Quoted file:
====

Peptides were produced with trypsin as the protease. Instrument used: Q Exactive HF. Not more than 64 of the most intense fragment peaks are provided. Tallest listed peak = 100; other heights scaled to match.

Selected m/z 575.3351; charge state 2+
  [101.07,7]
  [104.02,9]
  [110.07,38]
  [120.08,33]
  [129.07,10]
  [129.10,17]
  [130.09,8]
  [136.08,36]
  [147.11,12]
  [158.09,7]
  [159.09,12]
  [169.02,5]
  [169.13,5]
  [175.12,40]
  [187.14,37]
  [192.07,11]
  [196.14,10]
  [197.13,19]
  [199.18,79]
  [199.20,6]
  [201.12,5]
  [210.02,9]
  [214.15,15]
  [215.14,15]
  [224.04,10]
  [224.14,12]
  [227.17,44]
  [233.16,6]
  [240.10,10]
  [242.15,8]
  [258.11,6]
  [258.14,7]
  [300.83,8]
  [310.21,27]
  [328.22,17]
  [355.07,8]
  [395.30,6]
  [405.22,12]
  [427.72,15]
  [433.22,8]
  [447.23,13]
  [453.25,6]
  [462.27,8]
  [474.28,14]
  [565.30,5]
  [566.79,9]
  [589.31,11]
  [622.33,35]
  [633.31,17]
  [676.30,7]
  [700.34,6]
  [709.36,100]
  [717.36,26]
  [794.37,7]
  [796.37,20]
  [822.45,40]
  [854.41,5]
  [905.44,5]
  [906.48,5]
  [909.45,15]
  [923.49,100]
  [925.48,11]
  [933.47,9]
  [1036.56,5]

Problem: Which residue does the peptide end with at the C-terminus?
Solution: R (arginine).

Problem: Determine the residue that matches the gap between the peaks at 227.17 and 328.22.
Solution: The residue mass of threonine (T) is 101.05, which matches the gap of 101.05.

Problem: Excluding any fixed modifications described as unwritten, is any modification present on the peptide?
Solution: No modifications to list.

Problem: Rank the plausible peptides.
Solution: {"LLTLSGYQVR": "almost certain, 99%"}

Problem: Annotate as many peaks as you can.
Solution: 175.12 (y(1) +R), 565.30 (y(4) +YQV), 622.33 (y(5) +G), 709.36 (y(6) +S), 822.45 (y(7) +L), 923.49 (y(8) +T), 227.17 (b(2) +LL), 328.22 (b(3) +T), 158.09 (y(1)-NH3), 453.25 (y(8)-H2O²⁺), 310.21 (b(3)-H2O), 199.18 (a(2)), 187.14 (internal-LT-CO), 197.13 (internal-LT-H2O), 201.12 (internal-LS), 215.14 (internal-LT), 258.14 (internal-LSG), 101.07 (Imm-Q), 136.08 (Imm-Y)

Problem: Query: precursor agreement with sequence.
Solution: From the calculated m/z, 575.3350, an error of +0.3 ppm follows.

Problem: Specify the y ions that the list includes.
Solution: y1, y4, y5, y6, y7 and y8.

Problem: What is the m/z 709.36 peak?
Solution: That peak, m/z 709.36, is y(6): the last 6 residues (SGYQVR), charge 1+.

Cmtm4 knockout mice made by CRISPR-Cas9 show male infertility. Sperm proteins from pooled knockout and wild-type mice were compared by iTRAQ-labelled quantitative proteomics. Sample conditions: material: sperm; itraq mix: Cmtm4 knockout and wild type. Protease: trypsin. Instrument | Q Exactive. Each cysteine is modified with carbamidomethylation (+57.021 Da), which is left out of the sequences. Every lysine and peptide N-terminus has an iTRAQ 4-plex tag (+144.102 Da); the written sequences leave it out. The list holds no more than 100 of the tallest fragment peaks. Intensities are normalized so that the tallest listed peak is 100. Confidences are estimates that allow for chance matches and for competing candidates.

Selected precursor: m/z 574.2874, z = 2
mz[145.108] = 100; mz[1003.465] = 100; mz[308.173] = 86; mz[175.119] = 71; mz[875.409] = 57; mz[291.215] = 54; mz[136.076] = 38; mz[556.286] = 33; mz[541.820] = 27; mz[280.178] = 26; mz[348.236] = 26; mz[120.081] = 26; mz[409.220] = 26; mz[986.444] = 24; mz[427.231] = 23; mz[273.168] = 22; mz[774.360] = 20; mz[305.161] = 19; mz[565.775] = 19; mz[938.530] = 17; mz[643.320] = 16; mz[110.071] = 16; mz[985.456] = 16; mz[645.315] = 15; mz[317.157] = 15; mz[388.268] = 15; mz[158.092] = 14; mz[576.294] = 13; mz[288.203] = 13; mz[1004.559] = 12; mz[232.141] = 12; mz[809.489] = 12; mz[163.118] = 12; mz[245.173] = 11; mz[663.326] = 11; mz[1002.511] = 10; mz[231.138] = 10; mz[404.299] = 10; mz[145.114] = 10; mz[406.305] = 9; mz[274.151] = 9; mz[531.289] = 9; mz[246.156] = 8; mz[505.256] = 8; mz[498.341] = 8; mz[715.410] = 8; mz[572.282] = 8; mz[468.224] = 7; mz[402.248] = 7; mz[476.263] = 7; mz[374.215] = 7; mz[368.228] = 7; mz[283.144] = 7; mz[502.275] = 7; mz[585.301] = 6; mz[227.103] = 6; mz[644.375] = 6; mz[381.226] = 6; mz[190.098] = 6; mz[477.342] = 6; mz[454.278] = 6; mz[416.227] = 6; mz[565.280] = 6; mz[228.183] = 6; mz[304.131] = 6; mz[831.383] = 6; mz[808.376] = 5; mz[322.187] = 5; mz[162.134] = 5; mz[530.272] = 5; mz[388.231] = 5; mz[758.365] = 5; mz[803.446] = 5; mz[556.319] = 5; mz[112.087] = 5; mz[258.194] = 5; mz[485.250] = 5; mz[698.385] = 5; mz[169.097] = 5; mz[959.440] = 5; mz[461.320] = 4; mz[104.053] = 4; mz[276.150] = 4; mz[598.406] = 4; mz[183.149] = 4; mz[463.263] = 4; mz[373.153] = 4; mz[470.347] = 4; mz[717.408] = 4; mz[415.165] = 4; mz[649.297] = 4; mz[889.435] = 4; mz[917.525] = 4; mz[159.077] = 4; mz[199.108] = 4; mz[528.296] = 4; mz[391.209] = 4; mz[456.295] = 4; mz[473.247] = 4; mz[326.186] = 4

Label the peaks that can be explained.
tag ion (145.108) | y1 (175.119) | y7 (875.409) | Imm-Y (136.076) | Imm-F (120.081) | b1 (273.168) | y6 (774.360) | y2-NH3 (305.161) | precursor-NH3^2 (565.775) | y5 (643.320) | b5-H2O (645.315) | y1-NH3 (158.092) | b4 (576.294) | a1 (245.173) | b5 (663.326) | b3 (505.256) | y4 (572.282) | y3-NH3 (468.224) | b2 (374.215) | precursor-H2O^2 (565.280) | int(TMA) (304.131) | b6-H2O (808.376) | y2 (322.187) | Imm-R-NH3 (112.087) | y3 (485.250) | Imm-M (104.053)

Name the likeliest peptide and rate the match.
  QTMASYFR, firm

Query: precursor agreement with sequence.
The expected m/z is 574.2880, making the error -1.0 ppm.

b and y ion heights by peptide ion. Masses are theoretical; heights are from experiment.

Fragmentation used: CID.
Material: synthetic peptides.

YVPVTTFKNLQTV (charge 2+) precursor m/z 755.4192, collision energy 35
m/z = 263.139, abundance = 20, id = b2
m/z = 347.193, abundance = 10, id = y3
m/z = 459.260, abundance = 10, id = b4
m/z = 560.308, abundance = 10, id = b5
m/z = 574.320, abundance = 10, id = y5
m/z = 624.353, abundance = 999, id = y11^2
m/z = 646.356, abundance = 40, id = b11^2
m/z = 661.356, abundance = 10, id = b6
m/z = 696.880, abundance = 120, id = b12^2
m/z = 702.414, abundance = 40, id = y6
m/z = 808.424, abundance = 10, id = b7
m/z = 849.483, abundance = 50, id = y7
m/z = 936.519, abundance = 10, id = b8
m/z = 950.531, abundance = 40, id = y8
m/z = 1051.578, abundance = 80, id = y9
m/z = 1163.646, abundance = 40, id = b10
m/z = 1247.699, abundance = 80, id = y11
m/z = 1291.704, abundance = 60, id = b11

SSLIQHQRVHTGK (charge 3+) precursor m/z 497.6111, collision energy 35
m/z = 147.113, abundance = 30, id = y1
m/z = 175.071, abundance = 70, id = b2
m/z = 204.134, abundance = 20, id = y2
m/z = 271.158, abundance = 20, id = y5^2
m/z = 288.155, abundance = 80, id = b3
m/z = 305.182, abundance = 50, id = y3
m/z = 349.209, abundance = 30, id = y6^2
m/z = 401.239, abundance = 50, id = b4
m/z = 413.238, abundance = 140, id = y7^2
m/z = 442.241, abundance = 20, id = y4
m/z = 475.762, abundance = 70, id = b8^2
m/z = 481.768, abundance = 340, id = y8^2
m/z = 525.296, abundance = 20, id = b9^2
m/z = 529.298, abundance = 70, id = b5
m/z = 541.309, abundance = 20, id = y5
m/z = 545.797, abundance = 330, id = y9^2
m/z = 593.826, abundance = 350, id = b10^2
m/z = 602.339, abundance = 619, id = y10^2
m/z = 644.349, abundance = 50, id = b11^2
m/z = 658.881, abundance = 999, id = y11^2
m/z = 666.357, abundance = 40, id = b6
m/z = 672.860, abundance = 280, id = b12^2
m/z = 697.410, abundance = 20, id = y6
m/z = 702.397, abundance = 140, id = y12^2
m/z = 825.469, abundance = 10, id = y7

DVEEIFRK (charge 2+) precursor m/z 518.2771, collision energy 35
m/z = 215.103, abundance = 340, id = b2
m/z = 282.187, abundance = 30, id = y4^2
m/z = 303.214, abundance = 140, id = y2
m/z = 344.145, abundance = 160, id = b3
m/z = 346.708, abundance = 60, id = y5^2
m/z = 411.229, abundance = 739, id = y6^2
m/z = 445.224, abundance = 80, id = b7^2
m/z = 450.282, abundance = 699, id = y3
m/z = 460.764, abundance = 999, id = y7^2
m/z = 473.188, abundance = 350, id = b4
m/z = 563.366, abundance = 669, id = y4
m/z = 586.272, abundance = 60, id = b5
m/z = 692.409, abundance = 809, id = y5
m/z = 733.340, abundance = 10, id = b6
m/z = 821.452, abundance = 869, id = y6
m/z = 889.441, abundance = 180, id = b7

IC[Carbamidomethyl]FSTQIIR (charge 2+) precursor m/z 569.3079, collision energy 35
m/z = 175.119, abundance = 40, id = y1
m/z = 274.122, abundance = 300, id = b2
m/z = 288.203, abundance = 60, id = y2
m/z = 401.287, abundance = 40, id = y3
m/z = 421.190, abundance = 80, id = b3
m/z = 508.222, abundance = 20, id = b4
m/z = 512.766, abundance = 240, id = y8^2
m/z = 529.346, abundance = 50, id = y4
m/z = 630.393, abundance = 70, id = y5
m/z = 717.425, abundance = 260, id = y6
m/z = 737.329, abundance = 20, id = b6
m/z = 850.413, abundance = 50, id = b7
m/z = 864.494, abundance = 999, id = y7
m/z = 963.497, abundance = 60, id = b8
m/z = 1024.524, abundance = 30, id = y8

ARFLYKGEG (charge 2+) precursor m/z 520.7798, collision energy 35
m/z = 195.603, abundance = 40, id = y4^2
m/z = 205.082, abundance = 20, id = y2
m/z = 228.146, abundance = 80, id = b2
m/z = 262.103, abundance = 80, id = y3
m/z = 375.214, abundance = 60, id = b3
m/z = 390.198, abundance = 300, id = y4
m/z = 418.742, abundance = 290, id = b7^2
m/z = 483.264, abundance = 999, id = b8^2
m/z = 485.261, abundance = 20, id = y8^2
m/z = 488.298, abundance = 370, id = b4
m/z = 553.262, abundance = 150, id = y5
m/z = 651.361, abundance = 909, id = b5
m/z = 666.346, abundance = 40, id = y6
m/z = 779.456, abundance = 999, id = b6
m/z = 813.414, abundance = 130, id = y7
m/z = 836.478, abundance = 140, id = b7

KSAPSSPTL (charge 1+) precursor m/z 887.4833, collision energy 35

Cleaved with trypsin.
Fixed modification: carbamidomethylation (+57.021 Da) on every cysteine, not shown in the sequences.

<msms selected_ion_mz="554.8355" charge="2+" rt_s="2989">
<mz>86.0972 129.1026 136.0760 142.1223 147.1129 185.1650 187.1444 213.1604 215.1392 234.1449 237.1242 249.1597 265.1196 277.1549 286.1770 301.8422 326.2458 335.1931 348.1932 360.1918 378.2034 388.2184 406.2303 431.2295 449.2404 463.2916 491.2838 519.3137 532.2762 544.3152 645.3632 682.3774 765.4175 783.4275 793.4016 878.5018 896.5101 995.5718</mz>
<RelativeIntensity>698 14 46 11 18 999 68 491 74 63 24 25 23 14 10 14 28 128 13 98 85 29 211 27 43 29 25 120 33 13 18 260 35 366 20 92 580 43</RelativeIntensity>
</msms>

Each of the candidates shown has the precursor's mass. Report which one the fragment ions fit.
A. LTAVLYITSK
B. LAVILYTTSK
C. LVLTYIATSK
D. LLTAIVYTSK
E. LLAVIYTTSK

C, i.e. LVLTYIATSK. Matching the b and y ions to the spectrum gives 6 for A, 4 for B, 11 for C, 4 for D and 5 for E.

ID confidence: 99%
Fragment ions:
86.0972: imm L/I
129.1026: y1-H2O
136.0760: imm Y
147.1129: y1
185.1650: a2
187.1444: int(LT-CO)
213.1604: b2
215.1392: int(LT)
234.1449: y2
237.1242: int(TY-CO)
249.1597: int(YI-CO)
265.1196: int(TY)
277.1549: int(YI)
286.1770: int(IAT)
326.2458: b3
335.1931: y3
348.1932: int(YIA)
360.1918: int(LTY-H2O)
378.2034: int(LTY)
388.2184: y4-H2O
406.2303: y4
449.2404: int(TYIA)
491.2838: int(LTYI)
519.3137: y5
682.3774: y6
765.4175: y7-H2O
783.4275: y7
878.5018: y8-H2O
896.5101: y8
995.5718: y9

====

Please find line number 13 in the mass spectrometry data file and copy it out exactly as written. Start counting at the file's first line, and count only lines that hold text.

  [159.09,12]